September 4, 2019 | Written by: IBM THINK Blog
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Project Skittles uses drones and augmented reality to create brightly colored dots that form a gridded map of wireless signal strength.
Wireless signals have become essential for our daily life — whether WiFi, 3G, 4G, LTE, or the soon-to-be-ubiquitous 5G.
But the physics of those 5G signals may prove to be challenging according to Ryan Anderson, Platform Strategist, CTO Group for Edge Development at IBM. Our offices and homes and urban spaces were made for the flow of people and vehicles, not electromagnetic signals.
5G may prove a particularly difficult challenge, as physical structures can block certain wavelengths and create wildly uneven or unpredictable coverage in a space. At higher frequencies, signal attenuation due to precipitation and atmospheric absorption may introduce another variable.
Compounding the complexity, 5G is not one frequency band – but many, and varies from country to country. In the United States for example, 5G bands include sub 1GHz low band; 6GHz mid band; 24GHz to 40GHz+ millimeter wave high band.
A side project by Anderson and fellow IBM engineers could become a useful tool in ensuring reliable 5G coverage, as well as bring relief to those hunting around for stronger Wi-Fi signals.
Visualizing the ‘Quilt of Connectivity’
“Project Skittles” uses drones to survey, and augmented reality to help visualize, the imperceptible quilt of connectivity strength that fills anything from a small office or home to a football stadium. The team believes that the tools can help with better antenna placement and tuning, to help deliver signal coverage and connectivity — a growing challenge for networks ever-more-dependent on speed and low latency.
The impetus for the project came not only from the challenges of maintaining a strong wireless network, but also from the team’s interest in visualizations and new technologies like augmented reality and virtual reality. “We were trying to make visible something which is invisible,” says Anderson.
The effort combined some available technologies, including consumer drones, augmented reality (AR), and the signal strength receivers for WIFI and LTE network surveys. Jay Griffin, Lead Developer and Architect with the IBM Immersive Data team used Node Red to program a drone for automated survey and sample. The drone would stop, take a signal strength (RSSI) reading, and move on to the next “grid point” in space. The collected data was then visualized as a grid imposed on the actual environment in augmented reality. Strength zones were represented as a small hovering balls colored red, green and yellow – which look a lot like Skittles candy.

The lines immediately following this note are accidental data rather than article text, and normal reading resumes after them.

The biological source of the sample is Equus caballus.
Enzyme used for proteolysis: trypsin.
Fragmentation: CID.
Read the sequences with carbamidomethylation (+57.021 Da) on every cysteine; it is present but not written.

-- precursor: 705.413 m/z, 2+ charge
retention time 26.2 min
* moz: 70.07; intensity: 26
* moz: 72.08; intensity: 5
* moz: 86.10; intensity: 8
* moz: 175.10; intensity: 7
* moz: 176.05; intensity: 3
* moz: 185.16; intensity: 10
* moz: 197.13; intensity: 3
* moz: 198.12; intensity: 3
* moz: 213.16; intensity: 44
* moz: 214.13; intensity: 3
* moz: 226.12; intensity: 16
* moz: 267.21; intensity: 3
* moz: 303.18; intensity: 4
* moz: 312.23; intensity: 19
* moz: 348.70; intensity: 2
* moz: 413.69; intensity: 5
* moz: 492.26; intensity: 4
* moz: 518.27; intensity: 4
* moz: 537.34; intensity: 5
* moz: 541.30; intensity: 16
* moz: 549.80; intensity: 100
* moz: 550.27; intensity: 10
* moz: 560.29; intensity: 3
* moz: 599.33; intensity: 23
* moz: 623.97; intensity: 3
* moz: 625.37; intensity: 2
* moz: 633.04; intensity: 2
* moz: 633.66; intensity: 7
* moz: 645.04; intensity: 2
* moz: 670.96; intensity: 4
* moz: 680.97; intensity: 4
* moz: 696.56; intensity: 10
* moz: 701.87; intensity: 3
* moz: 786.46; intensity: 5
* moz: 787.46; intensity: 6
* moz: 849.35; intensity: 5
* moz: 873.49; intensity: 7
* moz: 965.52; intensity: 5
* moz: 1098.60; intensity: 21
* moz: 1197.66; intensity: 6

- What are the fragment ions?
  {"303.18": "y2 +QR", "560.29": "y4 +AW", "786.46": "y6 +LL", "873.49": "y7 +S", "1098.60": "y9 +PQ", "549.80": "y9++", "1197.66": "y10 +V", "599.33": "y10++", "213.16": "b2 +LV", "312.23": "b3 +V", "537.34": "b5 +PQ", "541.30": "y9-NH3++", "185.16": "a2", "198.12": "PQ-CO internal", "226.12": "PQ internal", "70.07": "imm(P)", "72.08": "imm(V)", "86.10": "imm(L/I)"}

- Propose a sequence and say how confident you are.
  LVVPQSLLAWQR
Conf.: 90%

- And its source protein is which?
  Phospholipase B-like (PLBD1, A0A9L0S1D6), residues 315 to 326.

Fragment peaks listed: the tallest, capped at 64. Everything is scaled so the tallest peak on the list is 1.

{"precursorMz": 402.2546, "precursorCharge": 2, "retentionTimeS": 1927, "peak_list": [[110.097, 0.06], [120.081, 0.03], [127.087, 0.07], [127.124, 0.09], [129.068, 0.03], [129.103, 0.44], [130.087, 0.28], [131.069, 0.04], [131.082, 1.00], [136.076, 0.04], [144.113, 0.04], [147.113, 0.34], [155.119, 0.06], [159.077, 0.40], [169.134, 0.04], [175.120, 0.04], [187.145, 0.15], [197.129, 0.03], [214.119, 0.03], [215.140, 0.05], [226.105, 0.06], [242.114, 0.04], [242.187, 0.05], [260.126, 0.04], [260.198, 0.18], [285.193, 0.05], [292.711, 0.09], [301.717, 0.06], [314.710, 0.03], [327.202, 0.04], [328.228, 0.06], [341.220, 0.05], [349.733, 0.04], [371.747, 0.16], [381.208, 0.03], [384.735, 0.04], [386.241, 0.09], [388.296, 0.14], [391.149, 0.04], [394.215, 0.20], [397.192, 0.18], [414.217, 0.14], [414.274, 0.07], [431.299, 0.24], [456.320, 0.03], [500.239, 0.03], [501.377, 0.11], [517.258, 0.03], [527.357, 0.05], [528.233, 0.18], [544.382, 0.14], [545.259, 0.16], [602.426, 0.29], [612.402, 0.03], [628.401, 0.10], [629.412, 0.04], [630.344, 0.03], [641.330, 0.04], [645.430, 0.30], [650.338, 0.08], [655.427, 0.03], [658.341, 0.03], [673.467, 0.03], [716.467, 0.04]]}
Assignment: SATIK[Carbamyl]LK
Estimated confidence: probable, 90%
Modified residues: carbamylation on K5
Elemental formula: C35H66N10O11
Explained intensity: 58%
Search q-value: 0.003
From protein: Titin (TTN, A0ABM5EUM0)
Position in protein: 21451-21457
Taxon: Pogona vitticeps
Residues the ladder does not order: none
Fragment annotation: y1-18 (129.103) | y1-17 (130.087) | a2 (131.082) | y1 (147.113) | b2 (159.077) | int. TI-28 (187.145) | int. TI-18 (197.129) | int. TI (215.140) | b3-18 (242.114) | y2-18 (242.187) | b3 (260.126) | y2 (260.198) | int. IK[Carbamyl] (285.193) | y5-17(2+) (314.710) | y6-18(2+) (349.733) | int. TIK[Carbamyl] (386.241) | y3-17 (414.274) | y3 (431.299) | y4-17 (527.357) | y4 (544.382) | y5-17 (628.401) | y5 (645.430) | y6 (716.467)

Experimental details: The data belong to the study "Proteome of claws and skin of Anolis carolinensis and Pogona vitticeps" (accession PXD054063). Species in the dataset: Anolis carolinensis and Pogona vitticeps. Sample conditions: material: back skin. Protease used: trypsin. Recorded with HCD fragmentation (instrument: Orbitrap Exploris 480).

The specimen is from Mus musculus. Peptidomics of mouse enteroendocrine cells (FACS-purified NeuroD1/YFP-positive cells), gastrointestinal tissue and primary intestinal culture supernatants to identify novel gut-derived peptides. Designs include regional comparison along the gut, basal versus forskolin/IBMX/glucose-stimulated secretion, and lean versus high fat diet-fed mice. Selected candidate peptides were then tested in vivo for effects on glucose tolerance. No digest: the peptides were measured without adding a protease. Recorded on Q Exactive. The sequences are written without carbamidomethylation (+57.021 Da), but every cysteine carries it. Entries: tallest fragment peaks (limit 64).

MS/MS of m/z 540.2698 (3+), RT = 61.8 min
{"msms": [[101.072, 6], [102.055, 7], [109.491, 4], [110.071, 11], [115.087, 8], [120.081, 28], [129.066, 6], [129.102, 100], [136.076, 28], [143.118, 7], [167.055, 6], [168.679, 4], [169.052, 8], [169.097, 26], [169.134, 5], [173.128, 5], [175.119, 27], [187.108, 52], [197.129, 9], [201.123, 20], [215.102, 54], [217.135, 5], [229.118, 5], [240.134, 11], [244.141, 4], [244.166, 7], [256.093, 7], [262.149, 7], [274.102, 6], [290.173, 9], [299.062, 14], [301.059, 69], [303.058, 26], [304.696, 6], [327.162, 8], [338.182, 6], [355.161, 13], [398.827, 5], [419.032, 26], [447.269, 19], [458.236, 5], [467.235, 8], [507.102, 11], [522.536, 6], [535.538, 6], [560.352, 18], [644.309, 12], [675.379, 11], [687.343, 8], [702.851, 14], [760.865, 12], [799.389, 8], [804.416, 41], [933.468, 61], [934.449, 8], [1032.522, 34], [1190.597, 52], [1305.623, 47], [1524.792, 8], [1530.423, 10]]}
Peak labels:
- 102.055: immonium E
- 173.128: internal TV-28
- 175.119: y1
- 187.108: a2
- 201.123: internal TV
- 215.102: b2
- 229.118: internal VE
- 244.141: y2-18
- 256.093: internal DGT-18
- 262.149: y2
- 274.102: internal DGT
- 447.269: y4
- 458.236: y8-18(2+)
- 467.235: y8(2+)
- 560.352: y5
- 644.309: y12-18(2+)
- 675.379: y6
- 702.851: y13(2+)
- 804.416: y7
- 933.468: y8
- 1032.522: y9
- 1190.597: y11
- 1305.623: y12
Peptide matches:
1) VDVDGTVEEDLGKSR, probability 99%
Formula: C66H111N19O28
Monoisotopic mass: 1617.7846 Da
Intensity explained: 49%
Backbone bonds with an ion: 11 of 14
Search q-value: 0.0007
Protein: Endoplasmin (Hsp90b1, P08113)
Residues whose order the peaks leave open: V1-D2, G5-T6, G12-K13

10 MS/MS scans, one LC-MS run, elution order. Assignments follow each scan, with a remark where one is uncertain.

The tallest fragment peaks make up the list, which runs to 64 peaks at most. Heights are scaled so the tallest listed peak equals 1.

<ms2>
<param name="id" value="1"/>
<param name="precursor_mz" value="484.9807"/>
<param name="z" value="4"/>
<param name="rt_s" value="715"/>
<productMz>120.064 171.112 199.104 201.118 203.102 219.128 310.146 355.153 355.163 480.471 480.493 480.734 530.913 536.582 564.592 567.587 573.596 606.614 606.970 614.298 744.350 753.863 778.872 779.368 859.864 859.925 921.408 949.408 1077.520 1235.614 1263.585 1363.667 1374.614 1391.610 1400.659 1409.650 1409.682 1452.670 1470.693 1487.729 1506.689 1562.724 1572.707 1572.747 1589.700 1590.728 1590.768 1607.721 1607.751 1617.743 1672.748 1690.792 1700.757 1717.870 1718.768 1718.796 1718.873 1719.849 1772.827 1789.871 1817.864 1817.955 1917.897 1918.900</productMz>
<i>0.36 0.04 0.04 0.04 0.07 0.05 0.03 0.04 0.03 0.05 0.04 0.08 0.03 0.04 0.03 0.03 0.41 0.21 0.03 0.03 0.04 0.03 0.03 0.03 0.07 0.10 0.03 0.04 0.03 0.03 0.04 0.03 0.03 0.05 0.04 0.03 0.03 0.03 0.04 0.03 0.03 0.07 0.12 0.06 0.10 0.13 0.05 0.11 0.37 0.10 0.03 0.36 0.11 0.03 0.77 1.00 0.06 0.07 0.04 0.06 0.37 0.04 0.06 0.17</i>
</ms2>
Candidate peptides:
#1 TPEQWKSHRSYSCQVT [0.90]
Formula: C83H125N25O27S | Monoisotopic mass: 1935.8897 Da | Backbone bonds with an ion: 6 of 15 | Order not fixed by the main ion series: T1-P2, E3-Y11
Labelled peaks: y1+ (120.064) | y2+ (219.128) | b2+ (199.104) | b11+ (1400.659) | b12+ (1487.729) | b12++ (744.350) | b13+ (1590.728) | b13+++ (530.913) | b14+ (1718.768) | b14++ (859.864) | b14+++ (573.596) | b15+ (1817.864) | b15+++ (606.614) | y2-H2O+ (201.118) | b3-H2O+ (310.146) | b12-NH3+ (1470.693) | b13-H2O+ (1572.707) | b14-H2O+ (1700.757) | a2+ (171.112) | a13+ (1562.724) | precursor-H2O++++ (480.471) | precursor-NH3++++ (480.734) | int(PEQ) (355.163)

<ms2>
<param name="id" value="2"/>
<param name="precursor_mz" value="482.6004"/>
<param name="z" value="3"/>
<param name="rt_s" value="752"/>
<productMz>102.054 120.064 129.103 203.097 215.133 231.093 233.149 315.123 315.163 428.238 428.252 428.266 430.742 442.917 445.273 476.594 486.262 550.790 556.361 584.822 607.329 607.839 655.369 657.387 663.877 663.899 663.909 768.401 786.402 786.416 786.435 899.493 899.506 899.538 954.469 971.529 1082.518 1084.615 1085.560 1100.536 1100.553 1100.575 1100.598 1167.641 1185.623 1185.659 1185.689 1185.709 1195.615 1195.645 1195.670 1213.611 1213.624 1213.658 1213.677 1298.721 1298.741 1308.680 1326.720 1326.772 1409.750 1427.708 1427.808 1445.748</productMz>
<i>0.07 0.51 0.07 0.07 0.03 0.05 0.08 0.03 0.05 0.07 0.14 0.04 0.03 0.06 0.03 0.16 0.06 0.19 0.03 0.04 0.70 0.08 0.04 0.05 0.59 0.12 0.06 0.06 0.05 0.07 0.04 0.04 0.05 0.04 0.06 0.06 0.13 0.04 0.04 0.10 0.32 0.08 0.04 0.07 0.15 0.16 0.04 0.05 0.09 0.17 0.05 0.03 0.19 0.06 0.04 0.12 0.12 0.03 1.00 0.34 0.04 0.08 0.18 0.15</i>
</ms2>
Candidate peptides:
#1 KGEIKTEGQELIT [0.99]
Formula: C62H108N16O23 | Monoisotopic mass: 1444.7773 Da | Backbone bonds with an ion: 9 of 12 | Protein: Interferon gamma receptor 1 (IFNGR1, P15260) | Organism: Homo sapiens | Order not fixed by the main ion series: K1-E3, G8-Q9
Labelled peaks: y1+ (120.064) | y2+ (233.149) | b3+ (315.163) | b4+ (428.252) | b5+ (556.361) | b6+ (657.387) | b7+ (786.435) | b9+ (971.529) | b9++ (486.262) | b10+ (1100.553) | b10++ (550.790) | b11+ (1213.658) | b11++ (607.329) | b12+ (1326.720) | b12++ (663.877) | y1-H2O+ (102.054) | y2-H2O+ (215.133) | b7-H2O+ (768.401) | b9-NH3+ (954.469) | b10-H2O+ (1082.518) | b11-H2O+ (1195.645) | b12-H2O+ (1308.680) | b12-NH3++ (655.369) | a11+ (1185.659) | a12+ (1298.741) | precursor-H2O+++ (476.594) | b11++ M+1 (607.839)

“We were impressed at being able to see the LTE signal “shadows” cast by concrete pillars at Watson West.” Anderson said.
The promise of 5G — a fifth-generation cellular network that’s 10 times faster than 4G LTE — opens up the possibility for things like wireless VR experiences and more driverless cars thanks to its ability to analyze and process data at faster speeds.
The visualization and mapping ideas behind the project might be used in other areas as well, such as sniffing around to discovering gas leaks after an earthquake, which can then be used by first responders trying to secure an area. Any invisible but measurable signal is potentially a candidate for visualization.
At present, Project Skittles remains a proof-of-concept — one that is helping us see what an invisible network “looks” like, and how it can be improved, using off-the-shelf gear and a combination of existing IBM technologies.